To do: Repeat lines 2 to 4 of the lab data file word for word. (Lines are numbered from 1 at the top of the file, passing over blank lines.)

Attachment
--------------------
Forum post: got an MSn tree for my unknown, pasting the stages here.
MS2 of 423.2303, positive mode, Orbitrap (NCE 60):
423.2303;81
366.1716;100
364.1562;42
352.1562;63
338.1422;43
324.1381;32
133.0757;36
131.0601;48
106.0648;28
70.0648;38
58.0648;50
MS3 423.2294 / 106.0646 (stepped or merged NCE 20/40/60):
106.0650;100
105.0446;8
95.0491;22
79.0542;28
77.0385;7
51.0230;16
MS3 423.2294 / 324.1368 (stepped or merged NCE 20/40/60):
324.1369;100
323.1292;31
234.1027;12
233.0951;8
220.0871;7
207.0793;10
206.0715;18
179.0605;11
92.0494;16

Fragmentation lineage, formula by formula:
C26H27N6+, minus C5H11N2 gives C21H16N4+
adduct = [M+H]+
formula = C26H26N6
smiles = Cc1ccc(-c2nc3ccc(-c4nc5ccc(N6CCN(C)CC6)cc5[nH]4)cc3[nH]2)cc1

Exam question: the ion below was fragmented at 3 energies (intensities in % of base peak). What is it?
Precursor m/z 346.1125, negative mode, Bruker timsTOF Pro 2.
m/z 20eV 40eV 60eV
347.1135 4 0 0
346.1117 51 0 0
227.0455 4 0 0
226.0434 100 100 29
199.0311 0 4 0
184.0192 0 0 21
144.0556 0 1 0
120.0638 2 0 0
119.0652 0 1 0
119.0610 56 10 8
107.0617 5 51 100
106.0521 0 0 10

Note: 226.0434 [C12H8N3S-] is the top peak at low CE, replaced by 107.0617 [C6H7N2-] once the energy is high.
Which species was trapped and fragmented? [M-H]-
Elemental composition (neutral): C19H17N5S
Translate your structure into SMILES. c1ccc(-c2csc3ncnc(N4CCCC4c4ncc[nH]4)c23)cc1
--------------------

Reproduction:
MS2 of 423.2303, positive mode, Orbitrap (NCE 60):
423.2303;81
366.1716;100